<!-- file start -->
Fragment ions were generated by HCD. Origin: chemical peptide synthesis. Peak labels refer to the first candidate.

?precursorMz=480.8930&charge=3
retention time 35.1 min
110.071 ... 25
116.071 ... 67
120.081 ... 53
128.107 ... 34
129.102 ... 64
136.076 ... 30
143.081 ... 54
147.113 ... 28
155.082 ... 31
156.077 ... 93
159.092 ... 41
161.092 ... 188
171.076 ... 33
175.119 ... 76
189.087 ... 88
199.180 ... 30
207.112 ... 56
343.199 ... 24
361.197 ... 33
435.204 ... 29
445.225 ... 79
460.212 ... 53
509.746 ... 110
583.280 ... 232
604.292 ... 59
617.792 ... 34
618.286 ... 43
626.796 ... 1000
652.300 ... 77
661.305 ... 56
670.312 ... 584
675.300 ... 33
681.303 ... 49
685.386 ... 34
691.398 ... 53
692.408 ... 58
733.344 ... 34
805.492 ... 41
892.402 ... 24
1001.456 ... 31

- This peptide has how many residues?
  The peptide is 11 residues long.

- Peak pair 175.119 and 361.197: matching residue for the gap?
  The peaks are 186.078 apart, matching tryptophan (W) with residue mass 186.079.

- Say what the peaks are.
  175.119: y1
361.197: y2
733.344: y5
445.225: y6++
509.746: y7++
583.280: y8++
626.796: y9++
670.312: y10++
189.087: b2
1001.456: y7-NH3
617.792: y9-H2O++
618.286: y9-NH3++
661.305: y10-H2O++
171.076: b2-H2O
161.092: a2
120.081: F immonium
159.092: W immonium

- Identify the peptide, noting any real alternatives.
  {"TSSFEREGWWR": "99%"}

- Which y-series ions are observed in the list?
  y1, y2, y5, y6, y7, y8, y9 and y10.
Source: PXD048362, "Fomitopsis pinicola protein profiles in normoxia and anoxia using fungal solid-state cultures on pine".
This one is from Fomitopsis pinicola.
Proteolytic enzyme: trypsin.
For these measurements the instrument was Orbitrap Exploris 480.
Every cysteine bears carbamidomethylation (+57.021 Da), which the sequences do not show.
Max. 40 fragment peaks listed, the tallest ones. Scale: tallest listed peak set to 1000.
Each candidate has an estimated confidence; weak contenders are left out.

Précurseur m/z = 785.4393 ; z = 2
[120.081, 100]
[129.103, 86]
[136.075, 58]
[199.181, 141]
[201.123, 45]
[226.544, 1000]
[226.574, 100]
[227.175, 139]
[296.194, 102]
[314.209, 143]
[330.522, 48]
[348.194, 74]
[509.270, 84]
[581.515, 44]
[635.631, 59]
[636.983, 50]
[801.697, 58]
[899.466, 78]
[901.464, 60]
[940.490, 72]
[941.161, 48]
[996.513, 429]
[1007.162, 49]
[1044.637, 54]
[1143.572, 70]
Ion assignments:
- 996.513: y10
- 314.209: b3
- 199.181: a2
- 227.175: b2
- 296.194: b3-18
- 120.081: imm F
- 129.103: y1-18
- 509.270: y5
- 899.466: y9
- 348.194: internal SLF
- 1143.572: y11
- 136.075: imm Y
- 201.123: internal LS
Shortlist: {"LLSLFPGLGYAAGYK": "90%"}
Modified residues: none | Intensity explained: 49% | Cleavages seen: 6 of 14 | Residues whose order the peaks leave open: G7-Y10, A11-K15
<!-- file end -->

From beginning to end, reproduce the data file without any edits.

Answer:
Fragment ions were generated by HCD. Origin: chemical peptide synthesis. Peak labels refer to the first candidate.

?precursorMz=480.8930&charge=3
retention time 35.1 min
110.071 ... 25
116.071 ... 67
120.081 ... 53
128.107 ... 34
129.102 ... 64
136.076 ... 30
143.081 ... 54
147.113 ... 28
155.082 ... 31
156.077 ... 93
159.092 ... 41
161.092 ... 188
171.076 ... 33
175.119 ... 76
189.087 ... 88
199.180 ... 30
207.112 ... 56
343.199 ... 24
361.197 ... 33
435.204 ... 29
445.225 ... 79
460.212 ... 53
509.746 ... 110
583.280 ... 232
604.292 ... 59
617.792 ... 34
618.286 ... 43
626.796 ... 1000
652.300 ... 77
661.305 ... 56
670.312 ... 584
675.300 ... 33
681.303 ... 49
685.386 ... 34
691.398 ... 53
692.408 ... 58
733.344 ... 34
805.492 ... 41
892.402 ... 24
1001.456 ... 31

- This peptide has how many residues?
  The peptide is 11 residues long.

- Peak pair 175.119 and 361.197: matching residue for the gap?
  The peaks are 186.078 apart, matching tryptophan (W) with residue mass 186.079.

- Say what the peaks are.
  175.119: y1
361.197: y2
733.344: y5
445.225: y6++
509.746: y7++
583.280: y8++
626.796: y9++
670.312: y10++
189.087: b2
1001.456: y7-NH3
617.792: y9-H2O++
618.286: y9-NH3++
661.305: y10-H2O++
171.076: b2-H2O
161.092: a2
120.081: F immonium
159.092: W immonium

- Identify the peptide, noting any real alternatives.
  {"TSSFEREGWWR": "99%"}

- Which y-series ions are observed in the list?
  y1, y2, y5, y6, y7, y8, y9 and y10.
Source: PXD048362, "Fomitopsis pinicola protein profiles in normoxia and anoxia using fungal solid-state cultures on pine".
This one is from Fomitopsis pinicola.
Proteolytic enzyme: trypsin.
For these measurements the instrument was Orbitrap Exploris 480.
Every cysteine bears carbamidomethylation (+57.021 Da), which the sequences do not show.
Max. 40 fragment peaks listed, the tallest ones. Scale: tallest listed peak set to 1000.
Each candidate has an estimated confidence; weak contenders are left out.

Précurseur m/z = 785.4393 ; z = 2
[120.081, 100]
[129.103, 86]
[136.075, 58]
[199.181, 141]
[201.123, 45]
[226.544, 1000]
[226.574, 100]
[227.175, 139]
[296.194, 102]
[314.209, 143]
[330.522, 48]
[348.194, 74]
[509.270, 84]
[581.515, 44]
[635.631, 59]
[636.983, 50]
[801.697, 58]
[899.466, 78]
[901.464, 60]
[940.490, 72]
[941.161, 48]
[996.513, 429]
[1007.162, 49]
[1044.637, 54]
[1143.572, 70]
Ion assignments:
- 996.513: y10
- 314.209: b3
- 199.181: a2
- 227.175: b2
- 296.194: b3-18
- 120.081: imm F
- 129.103: y1-18
- 509.270: y5
- 899.466: y9
- 348.194: internal SLF
- 1143.572: y11
- 136.075: imm Y
- 201.123: internal LS
Shortlist: {"LLSLFPGLGYAAGYK": "90%"}
Modified residues: none | Intensity explained: 49% | Cleavages seen: 6 of 14 | Residues whose order the peaks leave open: G7-Y10, A11-K15